United ace Welbeck a homegrown hero; CARLING CUP Manchester United 1 Wolverhampton Wanderers 0.
Byline: SIMON STONE
AT a time when English clubs' recruitment of overseas youngsters is attracting the disapproving attention of Fifa, one of Manchester United's true home-grown talents sent their 10 men into the Carling Cup fourth round.
Born in Longsight, a long stone's throw from Old Trafford, England Under-21 international Danny Welbeck calmly ensured Wolves were not able to profit from the dismissal of Fabio after just half an hour.
Welbeck finished in fine style after running on to Michael Owen's precise return pass, ensuring the holders' progress to the last 16 was smooth after a largely one-sided contest in which the loss of a player had barely any impact.
As expected, Ferguson changed his entire starting line-up from Sunday's dramatic derby draw with City.
Yet there were still opportunities for Michael Carrick and Nani, who both missed out at the weekend, plus Owen and Tomasz Kuszczak who, in their own individual way, had something to prove.
Owen has now shown his goalscoring instinct remains. Yet, as a 90-minute player he remains a bit of an unknown.
In fairness to the veteran forward, the presence of Federico Macheda and Welbeck alongside him meant he had to do more tracking back than he would normally expect and it was only after United's numbers were reduced that he really came into his own.
Kuszczak must have sensed a Premier League start at Stoke would follow an eye-catching display given Ben Foster's pitiful experience against City, when he was directly responsible for one goal and hardly covered himself in glory with the last.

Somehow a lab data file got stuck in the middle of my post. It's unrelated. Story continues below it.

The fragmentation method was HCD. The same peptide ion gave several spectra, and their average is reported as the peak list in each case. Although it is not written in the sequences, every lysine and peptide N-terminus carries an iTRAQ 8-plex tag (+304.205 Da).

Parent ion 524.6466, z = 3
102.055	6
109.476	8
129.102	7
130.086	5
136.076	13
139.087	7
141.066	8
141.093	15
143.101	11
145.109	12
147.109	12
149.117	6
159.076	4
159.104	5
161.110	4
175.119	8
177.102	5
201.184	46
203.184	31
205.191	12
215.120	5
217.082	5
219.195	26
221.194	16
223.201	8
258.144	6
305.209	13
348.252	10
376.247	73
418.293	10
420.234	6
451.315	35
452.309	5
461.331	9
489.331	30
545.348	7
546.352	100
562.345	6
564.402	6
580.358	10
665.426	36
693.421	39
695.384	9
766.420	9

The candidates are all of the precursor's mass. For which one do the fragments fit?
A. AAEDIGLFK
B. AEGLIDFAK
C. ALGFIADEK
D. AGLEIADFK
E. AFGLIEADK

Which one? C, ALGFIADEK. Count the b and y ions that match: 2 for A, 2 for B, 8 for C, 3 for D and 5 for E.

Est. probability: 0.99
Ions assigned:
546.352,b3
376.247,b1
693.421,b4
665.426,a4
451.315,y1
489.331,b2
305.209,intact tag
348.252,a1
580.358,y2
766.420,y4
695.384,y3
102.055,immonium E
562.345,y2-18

The Pole benefited from Fabio's departure too, producing a fine fingertip save to deny former United midfielder David Jones with the resultant free-kick.
All in all then, with the contest turning into a keenly-fought affair instead of the sterile stalemate that had gone before, the sending-off was no bad thing, except for poor Fabio, who cut a dejected figure as he made his way off the field.
In truth, the Brazilian could have no complaints.
Put in trouble by Jonny Evans' failure to win an aerial duel with the robust Stefan Maierhofer and Wes Brown over-running the loose ball which momentarily escaped his vision, Fabio looked like getting back to challenge Kightly.
Unluckily, he slipped just at the wrong moment, so in sticking out a despairing arm to prevent Kightly charging clear into the box, he brought the Wolves man down for what was ruled a professional foul.
Owen had United's best chance before the interval but could only turn a header straight at Marcus Hahnemann, who experienced his own Foster moment just before the break when his attempted clearance was charged down by Welbeck.
Fortunately for the veteran American, it bounced to safety.
A surging Welbeck run created an opportunity Darron Gibson should have done more with, and only Nani's poor cross prevented him setting up Carrick after Gary Neville had sent the Portugal wide-man racing forward.
The goal, when it eventually came, just emphasised the gulf in class.
Wolves thought they had the situation under control when Gibson rolled a sideways pass to Carrick 30 yards out.
But within an instant, the England midfielder had created space for Welbeck, whose first time pass was returned in equally promising manner by Owen, who succeeded in providing his young team-mate with an opportunity to run onto the ball, clear of the Wolves defence.
The finish was first-time too. Straight into the bottom corner, as befits a player currently making the graduation from England Under-19 to U21 duty and surely destined for even higher honours.
Welbeck departed to a standing ovation from United's lowest crowd for four years - which still exceeded 50,000 - for another teenager, Norwegian Joshua King, of whom very big things are expected.
Manchester United goalscorer Danny Welbeck in action against Wolves